Aramark Ohill employee Talaso Haji with VISAS Workplace intern '19 Elma Adusei. Photo Credit: Andrew Walsh with UVA Spin
Informal gatherings of a few undergraduates helping a class for international Teaching Assistants has grown over the past 20 years to encompass hundreds of UVA student volunteers and international partners.
In a conversation, Elizabeth Wittner, Academic Director and ITA Program Coordinator describes this unique program at UVA and how it provides support to international members, promotes global experiences, and fosters intercultural skills and perspectives at UVA.
How did VISAS program start?
Wittner: When I started at UVA in 1999, I taught a class for prospective international TAs and invited a few undergraduates to attend and provide a real audience for the graduate students as they gave their practice teaching demonstrations.
The ITAs treasured the undergraduates’ feedback on their teaching, presenting, and pronunciation because it was coming from the folks “on the ground” with more access to the current landscape of teaching and learning. My students seemed to light up when the volunteers came in, they became more animated, laughed more, and had much more opportunity to interact in English. It was not just that it was more fun for them to have the volunteers in the class, but research shows that when people are relaxed (and their affective filter is lowered), they are better able to acquire new language. It was a great way for my students to practice English, engage and interact with domestic students, and to meet new friends.
Meanwhile, these undergraduate volunteers delighted in coming to class to meet graduate students from all over the world. Some of them would not have the opportunity to study abroad, but saw that in their own backyard, they could interact with people from all over the globe, learn about other cultures all while they were getting exposed to topics from other fields. Comparing and contrasting classroom behaviors, domestic students recognized that they too had a culture, and that it was just one among many.
This recognition is a foundational part of building intercultural competence, a critical skill in our multilingual and multicultural world. Domestic students need these intercultural skills, and they also need to develop an ear for the multiplicity of Englishes spoken here and abroad.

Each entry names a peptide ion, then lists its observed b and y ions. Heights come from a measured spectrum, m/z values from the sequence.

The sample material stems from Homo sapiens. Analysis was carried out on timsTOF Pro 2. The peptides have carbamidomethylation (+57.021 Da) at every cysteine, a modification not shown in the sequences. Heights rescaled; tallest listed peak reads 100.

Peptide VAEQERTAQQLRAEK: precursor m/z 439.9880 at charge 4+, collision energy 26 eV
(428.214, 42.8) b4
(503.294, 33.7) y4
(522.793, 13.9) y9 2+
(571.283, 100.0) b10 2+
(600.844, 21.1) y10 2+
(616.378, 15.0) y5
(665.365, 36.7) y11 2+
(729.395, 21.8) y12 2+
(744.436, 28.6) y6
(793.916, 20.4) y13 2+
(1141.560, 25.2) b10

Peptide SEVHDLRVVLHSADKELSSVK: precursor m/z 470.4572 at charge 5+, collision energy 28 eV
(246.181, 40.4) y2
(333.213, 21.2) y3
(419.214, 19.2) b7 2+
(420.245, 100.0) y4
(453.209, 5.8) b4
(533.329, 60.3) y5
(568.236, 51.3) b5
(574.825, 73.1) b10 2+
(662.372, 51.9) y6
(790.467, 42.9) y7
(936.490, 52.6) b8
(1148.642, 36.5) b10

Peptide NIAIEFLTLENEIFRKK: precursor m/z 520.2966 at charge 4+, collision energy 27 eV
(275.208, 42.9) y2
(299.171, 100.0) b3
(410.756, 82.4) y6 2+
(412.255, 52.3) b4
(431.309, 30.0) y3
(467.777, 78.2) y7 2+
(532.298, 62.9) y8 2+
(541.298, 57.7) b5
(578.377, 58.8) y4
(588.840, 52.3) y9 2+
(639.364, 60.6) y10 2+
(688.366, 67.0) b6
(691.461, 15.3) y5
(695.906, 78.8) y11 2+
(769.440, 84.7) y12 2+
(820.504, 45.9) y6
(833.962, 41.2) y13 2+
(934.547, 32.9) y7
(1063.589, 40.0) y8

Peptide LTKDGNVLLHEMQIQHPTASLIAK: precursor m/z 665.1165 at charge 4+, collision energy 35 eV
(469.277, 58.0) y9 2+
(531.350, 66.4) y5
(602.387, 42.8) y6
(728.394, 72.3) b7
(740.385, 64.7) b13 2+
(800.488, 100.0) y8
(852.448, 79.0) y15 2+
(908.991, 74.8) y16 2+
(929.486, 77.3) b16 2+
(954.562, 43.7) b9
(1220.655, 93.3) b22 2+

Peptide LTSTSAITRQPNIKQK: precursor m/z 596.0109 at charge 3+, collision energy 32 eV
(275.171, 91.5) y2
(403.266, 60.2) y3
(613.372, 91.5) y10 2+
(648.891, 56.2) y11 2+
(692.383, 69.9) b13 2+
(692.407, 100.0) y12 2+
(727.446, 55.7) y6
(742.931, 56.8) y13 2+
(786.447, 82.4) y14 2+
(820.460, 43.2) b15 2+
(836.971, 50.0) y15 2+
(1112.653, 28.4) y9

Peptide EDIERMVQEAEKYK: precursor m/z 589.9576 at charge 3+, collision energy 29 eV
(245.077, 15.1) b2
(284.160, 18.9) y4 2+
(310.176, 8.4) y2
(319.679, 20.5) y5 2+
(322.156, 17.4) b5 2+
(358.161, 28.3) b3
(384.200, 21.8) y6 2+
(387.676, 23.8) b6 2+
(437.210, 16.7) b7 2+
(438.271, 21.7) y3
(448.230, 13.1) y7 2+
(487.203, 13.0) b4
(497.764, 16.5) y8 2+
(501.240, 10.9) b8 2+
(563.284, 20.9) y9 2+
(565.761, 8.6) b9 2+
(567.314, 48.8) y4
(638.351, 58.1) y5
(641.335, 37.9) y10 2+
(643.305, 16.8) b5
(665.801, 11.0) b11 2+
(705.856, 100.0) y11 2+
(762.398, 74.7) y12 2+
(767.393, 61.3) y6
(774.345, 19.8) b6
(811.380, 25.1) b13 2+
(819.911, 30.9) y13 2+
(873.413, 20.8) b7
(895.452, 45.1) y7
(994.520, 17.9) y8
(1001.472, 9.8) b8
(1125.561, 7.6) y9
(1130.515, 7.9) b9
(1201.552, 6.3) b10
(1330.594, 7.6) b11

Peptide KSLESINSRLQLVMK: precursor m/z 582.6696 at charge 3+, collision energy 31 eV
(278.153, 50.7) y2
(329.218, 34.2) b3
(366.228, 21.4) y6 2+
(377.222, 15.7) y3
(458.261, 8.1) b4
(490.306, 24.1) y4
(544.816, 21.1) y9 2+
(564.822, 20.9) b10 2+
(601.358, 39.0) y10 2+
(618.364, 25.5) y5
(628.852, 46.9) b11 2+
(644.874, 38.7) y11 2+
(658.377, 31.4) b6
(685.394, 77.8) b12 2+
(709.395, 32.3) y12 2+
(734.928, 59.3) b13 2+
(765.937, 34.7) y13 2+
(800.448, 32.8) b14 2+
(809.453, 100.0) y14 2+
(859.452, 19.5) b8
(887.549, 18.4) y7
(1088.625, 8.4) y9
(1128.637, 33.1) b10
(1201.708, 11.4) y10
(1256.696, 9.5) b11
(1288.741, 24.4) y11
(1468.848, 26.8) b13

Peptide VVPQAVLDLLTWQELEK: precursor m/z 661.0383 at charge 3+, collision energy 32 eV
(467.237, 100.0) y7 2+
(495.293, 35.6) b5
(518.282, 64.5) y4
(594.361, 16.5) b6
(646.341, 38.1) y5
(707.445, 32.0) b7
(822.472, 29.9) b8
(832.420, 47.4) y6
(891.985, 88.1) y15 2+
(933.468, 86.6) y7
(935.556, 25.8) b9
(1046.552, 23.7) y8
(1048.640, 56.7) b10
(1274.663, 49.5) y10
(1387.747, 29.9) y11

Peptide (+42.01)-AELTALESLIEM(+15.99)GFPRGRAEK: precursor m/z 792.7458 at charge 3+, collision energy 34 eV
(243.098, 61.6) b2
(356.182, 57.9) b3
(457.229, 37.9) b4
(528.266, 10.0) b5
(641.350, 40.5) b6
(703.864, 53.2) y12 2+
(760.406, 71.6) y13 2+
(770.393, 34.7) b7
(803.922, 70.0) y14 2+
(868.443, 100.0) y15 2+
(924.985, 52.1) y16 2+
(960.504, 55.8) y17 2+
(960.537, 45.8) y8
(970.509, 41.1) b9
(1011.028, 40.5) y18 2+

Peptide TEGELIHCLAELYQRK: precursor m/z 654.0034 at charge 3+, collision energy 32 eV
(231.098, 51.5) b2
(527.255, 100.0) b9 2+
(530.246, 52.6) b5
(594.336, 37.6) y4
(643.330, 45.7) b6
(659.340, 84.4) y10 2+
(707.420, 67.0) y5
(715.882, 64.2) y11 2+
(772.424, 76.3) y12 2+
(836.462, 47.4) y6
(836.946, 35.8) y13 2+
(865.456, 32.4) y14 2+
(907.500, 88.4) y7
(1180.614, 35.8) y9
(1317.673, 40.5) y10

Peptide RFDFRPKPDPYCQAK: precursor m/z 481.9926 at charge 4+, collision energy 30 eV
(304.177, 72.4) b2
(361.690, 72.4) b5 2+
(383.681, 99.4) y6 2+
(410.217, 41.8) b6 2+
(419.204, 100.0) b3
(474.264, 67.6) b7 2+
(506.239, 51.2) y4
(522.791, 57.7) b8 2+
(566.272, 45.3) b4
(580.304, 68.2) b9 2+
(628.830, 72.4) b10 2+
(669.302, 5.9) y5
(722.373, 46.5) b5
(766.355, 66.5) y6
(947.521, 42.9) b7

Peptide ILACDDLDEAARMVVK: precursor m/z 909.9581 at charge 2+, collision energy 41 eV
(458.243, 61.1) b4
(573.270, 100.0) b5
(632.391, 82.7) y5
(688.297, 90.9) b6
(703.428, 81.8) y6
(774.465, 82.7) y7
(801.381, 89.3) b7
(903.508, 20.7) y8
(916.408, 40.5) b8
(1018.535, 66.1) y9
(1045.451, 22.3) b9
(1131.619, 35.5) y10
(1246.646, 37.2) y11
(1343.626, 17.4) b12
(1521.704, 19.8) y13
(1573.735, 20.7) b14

In 2020, the great majority of English speakers worldwide are non-native speakers of English and our students need to be able to understand the varieties of English used so that they can communicate with the larger world. Volunteers recognize that the onus for communication and comprehension should not just be on the international students, but on all of us.
How did the program grow in the first decade?
Wittner: Starting with those initial half dozen volunteers, we began to advertise the volunteer positions in the classroom and soon the program took off. I was not wrong about enthusiasm at UVA for meeting students from other countries. Spots for the new program channeling domestic volunteers into the classroom and creating language partnerships filled up quickly. From six volunteers in 1999, we grew to 50 in the next couple of years, then 100, 200, 250. We now have over 550 domestic and international individuals participating in what is now known as the VISAS Program (Volunteers with International Students Staff and Scholars).
With the increased participation, we needed to systematize the program and create a structure.
These interns—we now have 9 amazing undergraduates and one amazing graduate intern— both learn from and help develop and lead our seven programs. Six years ago, we were able to hire a half-time coordinator, Trecia Gunnoe, who does incredible work behind the scenes so that all programs run smoothly. She deserves so much credit for creating such a positive and enthusiastic culture. I did not expect this program to grow so quickly and I also did not expect the kind of student leadership and involvement that has been the energy and driving force behind VISAS’ rapid growth.
The program progressed and developed in unpredictable ways, in response to needs that we saw in the UVA community, and from the energy of its participants. Having started in the Teaching Resource Center (now known as the Center for Teaching Excellence) and then moving over to the newly created Center for American English Language and Culture, the first 10 years of the program were more focused on teaching and international graduate students.